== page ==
But still, I find myself gazing curiously at the extremely rugged terrain of the Sawteeth. I think the first ridge on the right after the forking of Porters looks doable, and maybe some of the draws further east—I saw yesterday where that valley comes in at around 4200 (it forks further up). The valley below the “BM” on the map looks too steep, but the others look not too bad, or maybe you could escape to one of the neighboring ridges if it got too steep (as the easternmost one does at the top). Something to think about!

So many places to explore…

Cardinal flower (red lobelia) seen on lower Porters Creek trail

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Comments»

1. Brian - September 17, 2010

This view is a golden memory of hikes into that region.

Jenny - September 17, 2010

Fantastic! Wonderful to get this comment from one of the people who went up that side route! I hope these kinds of explorations will keep going for all of us.

2. Brian Reed - September 19, 2010

Wow, I’ve never seen anything on the scale of that slide before. It really is amazing how the area could grow back so completely. I guess it wasn’t worn down to bedrock though. So how did you know it had happened the day before you arrived? Were there green plants among the debris?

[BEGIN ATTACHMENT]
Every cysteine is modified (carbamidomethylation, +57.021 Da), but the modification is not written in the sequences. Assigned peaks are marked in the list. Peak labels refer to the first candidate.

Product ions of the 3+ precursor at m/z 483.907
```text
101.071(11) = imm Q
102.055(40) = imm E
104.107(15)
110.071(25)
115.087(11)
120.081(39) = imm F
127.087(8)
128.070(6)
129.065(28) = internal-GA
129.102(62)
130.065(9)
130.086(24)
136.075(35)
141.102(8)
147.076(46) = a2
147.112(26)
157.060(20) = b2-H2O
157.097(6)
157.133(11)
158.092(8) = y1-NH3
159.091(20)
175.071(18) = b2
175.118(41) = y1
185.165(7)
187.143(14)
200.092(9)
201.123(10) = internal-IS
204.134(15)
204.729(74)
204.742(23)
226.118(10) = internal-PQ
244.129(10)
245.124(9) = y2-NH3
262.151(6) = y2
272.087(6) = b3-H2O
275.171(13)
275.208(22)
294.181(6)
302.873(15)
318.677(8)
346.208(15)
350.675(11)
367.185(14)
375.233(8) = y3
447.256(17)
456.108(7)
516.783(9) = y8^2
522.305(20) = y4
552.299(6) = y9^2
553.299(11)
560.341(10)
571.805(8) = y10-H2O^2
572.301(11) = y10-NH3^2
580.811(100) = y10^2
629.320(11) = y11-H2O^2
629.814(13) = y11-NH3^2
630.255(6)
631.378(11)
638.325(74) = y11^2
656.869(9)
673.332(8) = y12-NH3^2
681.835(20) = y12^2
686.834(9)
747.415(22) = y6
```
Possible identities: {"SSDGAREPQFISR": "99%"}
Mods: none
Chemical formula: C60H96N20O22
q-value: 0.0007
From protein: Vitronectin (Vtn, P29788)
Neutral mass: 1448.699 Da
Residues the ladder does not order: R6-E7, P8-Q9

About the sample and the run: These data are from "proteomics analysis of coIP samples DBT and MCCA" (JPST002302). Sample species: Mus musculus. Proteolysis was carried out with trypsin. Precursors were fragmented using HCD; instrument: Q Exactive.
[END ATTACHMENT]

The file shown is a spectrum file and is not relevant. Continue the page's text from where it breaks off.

Jenny - October 3, 2010

It was obvious just driving into the Greenbrier that day, by looking at the Middle Prong, that there had been a major rise in water levels the night before, when the whole area had experienced heavy rains. Throughout our journey up Dry Sluice manway and up Lester Prong, the water levels were high (though not as high as you and I and Seneca were experiencing during a brief period!). When we dropped down into the East Fork, we could see that the slide was quite fresh. Everything had been ripped out, and nothing new had fallen into it yet. There was a giant logjam at the bottom that smelled like fresh-cut lumber.